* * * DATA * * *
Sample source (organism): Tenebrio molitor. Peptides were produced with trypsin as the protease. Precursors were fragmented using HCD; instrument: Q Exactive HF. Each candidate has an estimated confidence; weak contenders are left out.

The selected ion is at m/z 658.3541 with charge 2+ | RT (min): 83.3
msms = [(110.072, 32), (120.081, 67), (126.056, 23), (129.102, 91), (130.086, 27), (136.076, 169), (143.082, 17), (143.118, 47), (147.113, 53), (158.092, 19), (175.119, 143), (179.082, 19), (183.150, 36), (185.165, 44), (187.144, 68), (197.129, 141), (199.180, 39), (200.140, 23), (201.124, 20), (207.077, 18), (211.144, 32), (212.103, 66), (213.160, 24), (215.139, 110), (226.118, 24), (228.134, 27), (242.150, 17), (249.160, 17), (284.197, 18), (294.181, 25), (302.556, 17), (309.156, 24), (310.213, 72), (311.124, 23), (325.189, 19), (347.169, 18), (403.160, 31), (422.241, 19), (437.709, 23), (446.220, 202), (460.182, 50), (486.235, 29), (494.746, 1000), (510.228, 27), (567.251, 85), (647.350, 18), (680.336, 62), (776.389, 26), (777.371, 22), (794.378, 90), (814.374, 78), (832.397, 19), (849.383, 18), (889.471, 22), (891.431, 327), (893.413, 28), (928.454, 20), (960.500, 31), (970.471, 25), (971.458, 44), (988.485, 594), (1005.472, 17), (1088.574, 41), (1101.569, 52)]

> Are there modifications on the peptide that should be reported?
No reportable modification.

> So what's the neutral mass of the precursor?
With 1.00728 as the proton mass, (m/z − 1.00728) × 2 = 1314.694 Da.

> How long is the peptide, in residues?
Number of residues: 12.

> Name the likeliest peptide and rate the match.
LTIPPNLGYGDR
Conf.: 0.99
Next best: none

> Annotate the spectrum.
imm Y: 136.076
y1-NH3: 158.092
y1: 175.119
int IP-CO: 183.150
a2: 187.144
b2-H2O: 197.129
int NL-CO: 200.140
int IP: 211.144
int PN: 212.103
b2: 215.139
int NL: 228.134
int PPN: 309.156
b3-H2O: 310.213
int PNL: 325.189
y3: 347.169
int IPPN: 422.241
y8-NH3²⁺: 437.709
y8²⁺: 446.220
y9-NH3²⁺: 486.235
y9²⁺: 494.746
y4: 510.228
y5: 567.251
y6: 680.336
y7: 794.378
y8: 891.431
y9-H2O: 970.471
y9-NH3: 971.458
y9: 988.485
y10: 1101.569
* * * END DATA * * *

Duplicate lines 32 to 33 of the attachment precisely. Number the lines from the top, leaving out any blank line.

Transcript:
y8²⁺: 446.220
y9-NH3²⁺: 486.235